US Actions 
On 13 October 2017, President Trump announced he would not certify the Iran deal known as the Joint Comprehensive Plan of Action (the “JCPOA”) as required by the Iran Nuclear Agreement Review Act (INARA, P.L. 114-17) (the “INARA”) because he said the JCPOA was not vital to the national security interests of the United States.
INARA is a domestic US law, which amended Section 135(d)(6) of the Atomic Energy Act of 1954 (42 U.S.C. 2160(e) and requires that the Administration certify every 90 days that Iran: (1) is verifiably and fully implementing the JCPOA; (2) has not committed an uncured material breach; (3) has not taken any action that could advance a nuclear weapons programme; and (4) that continued suspension of sanctions (including issuance of waivers of applicable sanctions laws) is vital to the national security interests of the United States. The most recent certification was due on 15 October 2017.
This decision has been reported by the press IN TERMS THAT the US has “decertified” the JCPOA. However that is not the case. The US is still a formal party to the JCPOA and President Trump’s action has not terminated the JCPOA or withdrawn the US from the JCPOA. The “decertification” is merely a withholding of an affirmative action required of the President under INARA.
Withholding INARA certification does not, in and of itself, automatically revive any US secondary Iran sanctions. INARA itself does not require the Administration or Congress to take affirmative steps to re-impose US sanctions because there is no certification of compliance with INARA. However, decertification does give Congress the opportunity, but not a requirement, to enact new legislation to impose Iran sanctions within the next 60 days under expedited procedures. It is unclear what Congress will now do in this 60 day window.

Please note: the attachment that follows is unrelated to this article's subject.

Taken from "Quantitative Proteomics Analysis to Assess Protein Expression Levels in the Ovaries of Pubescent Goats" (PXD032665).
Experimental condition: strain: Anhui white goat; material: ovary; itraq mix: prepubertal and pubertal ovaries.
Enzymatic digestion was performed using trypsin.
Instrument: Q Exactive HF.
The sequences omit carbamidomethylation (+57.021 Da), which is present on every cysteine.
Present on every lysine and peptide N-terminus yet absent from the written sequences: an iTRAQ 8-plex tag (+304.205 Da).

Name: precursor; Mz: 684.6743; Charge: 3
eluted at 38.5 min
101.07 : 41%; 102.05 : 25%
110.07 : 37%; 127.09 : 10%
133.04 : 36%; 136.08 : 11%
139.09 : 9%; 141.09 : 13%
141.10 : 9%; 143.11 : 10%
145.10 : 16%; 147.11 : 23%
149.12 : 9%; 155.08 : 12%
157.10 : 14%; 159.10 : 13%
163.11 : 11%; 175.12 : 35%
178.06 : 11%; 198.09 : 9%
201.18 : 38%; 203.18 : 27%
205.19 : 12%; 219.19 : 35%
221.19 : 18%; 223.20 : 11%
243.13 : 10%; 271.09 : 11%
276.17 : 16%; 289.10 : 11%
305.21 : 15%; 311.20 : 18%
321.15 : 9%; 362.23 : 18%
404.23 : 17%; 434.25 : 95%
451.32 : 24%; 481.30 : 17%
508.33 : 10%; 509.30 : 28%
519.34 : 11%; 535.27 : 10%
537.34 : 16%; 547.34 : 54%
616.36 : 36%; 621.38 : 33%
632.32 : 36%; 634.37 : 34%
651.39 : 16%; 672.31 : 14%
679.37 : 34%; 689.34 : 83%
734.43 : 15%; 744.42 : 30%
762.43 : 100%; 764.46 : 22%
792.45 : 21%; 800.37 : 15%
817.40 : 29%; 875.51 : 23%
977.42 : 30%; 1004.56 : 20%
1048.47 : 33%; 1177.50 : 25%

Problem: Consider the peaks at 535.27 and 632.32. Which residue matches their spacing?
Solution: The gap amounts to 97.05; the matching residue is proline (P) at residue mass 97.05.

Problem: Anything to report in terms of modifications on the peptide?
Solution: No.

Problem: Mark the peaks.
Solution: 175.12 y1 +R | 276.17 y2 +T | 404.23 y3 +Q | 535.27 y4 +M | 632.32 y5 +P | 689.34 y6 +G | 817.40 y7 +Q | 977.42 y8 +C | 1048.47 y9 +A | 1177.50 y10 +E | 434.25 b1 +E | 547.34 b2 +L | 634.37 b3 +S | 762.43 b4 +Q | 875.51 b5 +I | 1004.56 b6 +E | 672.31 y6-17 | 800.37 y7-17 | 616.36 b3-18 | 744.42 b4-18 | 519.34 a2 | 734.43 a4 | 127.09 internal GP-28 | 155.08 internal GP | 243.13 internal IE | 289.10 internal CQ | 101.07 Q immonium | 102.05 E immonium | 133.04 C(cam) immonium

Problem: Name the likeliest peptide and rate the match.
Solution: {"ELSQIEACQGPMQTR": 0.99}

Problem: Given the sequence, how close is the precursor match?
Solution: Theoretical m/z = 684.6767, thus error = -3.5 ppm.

Despite withholding INARA certification, President Trump might well decide to try to keep the JCPOA in force by renewing the waivers of US Iran-related sanctions laws and otherwise declining to re-impose any sanctions. The use of this option would signal the Administration’s dissatisfaction with the JCPOA and perhaps suggest the Administration wants it renegotiated, but without necessarily causing the JCPOA to collapse.
Should Congress not enact legislation under INARA in the current 60 day window to re-impose pre-JCPOA, or other new, sanctions, it is possible that Congress might act on new legislation under normal (not expedited) Congressional procedures to impose sanctions tied to addressing the weaknesses of the JCPOA or some other trigger mechanism such as Iran’s nuclear “break out” timing.
Finally, President Trump can, at any time under other existing US statutory authority announce a cessation of US implementation of the JCPOA; re-impose all or some of the US sanctions that were revoked or suspended to implement the JCPOA; reinstate those sanctions imposed by previous Executive Orders; decline to continue waiving provisions of US sanctions laws; impose new sanctions, or re-designate sanctioned entities and persons [i.e., Specially Designated Nationals (SDNs)] that were “de-listed” to implement the JCPOA. The President does not require the approval of Congress for any of these courses of possible action.